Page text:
Now I have to confess that for much of the film I could dearly have asked for subtitles because although the language used throughout is English, the Jamaican patois of nearly all the characters, London included, is so pronounced as to be almost indecipherable, with the result that I lost much of the argument, motivations and even the relationship between characters. In London the main player visits a young woman who lives with her little girl, and a relationship ensues. I couldn't even tell if this was, in fact, his wife - was he the father of the child? Search me! As for who was who in the drugs world, I can't begin to explain - and don't particularly care.

There were moments which certain members of the small audience thought hilarious. I didn't find anything at all funny in the whole film, only tiresome. I was completely 'out of it'.

It was interesting that despite the many crimes of various sorts being committed, nowhere in the film do we see any evidence of police presence. (You see, I'm trying hard to find something noteworthy to say).

I've no doubt of the sincerity in Elba trying to create a thrilling, action film. The fact is that it turned out to be so forgettable.............5.

(IMDb.....................5.7 / Rott. Toms..................6 )

Tuesday 4 September 2018

Film: 'BlacKkKlansman'

Time was when any new Spike Lee film was a major cinematic event. Alas, no more. Despite having made some two dozen feature films (plus documentaries, shorts, TV progs etc) and never slowed down since he burst on the scene in the early 80s with the much-lauded 'She's Gotta Have It' and 'Do the Right Thing', for the last 20 years-plus if there's been any mention at all of his new films it's been subdued and, at least in the U.K., most not even given a theatrical release. In fact I'm not sure that I've seen any of them since Malcolm X' way back in 1992. But here he comes now with, few could seriously deny, a most remarkable film, the timing of which could hardly be more apposite.

Set around 1971/2, John David Washington (son of Denzel) plays Ron Stallworth, on whose book the film is based, a rookie employee taken on by Colorado Springs Police Dept., but only with reluctance because of the force's previous unfavourable history regarding in-force attitudes to African-American staff. He has the superficially madcap idea of infiltrating the Ku Klux Klan by masquerading as a white sympathiser by expressing his interest and 'prejudices' on the phone (complete with multiple racial-insulting epithets) to 'the organisation', but having one of his white colleagues (Adam Driver) to be his wired-up alter ego in face-to-face meetings with members of the Klan - after coaching to make their voices sound similar. The situation gives rise to moments of high tension, as you can imagine, specifically as a result of one of the prominent Klan members being suspicious of him, suspecting him of being Jewish - which, in fact, he is, in name at least - and he even gets to meet the then Grand Wizard of the Klan, David Duke (played by Topher Grace in a significant part). 

Both Washington (in his first major role) and Driver are superb and could hardly be bettered, as also is Laura Harrier as a prominent and militant black student president befriended by Washington but the latter having to keep his true identity hidden from her.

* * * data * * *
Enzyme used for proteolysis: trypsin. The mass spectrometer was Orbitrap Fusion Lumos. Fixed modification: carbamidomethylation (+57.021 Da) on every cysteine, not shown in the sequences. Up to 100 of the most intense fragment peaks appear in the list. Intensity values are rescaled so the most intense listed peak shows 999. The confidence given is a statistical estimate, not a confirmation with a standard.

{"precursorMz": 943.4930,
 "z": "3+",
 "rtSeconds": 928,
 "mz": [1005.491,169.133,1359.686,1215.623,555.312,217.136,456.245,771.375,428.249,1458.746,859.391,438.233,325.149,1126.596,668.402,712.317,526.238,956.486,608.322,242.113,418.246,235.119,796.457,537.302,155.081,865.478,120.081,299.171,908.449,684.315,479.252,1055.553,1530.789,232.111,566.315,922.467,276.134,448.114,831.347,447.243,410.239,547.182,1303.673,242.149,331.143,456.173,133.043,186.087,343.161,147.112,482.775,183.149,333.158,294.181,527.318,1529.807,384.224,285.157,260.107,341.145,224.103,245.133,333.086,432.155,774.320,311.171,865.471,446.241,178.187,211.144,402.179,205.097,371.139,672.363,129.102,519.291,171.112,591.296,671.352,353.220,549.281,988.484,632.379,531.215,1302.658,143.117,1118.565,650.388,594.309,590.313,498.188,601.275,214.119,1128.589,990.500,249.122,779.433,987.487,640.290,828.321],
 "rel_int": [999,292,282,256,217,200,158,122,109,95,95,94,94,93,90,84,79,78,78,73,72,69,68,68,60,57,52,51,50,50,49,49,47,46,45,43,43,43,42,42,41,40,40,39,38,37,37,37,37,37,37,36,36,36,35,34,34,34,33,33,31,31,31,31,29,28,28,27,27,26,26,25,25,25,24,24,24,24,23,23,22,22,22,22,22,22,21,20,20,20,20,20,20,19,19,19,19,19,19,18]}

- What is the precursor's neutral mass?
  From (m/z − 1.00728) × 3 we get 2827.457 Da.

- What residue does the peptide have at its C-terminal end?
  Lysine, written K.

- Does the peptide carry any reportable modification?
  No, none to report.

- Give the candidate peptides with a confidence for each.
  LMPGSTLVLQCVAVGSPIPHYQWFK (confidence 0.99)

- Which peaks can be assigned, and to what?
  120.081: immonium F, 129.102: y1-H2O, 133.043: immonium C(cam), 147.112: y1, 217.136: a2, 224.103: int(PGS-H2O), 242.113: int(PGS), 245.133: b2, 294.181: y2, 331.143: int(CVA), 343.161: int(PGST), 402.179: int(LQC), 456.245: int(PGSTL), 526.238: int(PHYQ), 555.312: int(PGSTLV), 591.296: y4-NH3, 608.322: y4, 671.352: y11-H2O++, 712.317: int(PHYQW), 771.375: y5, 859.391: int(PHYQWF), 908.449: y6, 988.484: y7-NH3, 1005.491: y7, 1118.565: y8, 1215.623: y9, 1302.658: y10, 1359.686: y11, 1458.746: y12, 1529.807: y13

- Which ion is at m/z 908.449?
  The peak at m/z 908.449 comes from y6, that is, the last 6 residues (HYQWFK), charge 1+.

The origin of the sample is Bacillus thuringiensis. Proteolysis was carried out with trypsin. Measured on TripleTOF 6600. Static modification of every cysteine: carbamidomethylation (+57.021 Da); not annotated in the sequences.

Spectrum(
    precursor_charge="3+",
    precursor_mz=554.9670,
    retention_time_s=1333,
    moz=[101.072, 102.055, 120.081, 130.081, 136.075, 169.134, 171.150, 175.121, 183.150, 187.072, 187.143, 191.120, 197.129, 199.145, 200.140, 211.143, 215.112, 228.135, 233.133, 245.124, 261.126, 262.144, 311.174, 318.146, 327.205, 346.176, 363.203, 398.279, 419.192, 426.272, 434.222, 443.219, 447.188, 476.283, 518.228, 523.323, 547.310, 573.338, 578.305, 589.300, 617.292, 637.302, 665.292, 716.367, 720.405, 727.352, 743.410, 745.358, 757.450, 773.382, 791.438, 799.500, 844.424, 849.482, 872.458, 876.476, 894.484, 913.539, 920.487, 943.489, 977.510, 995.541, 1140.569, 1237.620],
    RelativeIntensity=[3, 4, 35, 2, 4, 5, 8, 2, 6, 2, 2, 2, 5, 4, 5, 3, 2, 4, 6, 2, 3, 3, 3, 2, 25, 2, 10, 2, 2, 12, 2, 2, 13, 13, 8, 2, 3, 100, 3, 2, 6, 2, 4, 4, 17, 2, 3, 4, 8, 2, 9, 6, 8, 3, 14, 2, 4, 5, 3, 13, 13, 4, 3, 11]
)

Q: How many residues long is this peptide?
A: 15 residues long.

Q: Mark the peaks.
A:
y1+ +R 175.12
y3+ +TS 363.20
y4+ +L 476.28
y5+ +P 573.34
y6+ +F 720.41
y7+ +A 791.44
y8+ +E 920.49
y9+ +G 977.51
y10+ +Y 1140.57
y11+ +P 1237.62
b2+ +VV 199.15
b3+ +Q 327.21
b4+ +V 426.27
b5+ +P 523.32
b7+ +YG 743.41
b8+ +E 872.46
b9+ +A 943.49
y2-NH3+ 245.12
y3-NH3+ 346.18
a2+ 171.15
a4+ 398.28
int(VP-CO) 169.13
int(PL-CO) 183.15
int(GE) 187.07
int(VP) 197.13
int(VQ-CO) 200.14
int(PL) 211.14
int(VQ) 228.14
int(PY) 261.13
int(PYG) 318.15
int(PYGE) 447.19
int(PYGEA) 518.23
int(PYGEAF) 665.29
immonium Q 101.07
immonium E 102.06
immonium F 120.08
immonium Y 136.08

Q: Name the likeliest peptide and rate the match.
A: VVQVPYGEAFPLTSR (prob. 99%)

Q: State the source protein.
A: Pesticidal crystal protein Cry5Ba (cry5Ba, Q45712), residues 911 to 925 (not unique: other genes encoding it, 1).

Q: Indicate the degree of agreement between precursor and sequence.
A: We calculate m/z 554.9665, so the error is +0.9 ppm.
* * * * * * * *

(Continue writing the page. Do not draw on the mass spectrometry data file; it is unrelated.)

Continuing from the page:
The film opens with a short, spectacular and well known panoramic scene from 'Gone With The Wind' followed by a cameo appearance from Alec Baldwin (very pertinent, given his current well-known TV imitation persona) as a fervid, white supremacist spitting out on  camera to some comical effect 'justifications' for his racist views.   
Later in the film there is another guest appearance, this time from the revered Harry Belafonte talking of particular K.K.K. actions in a certain case which, I never having heard before, made me gasp in horror.

It could have been a bleakly one-note, polemical film but it's more multi-layered than that. There are a few lighter moments with both whites and blacks being depicted as earnest yet not unflawed. 

Approaching the film's conclusion I was initially thinking that a note of triumphalism was misplaced in the light of what we now see happening in America. Then it quickly dawned on me that we can only say that through hindsight. Who would have thought, over 40 years on, that such attitudes as displayed by the K.K.K. would be as centre-stage as they've now become, thanks to their being re-invigorated and 'legitimised' by the present W.H. incumbent? I certainly thought that such would have been confined to distant history by now.
I then also recalled that the film would be ending on a very serious cautionary note, and so it turns out, and very effectively too. We see Trump speaking, including his "very fine people" statement, which even now still sends a chill through the bones - as well as the woman being killed by being run over at the Charlottesville demonstration.  

It's a very well-judged film. Spike Lee doesn't put a foot wrong in its 2hr 15mins, though it's so well constructed it doesn't feel that length, it not letting up for one moment.

Provocative. thought-engendering, often uncomfortable (you'll probably squirm frequently at the language as I did) yet ultimately magnificently rewarding. A proud and singular achievement.......................8.

( IMDb............7.9 / Rott. Toms.............8.2 )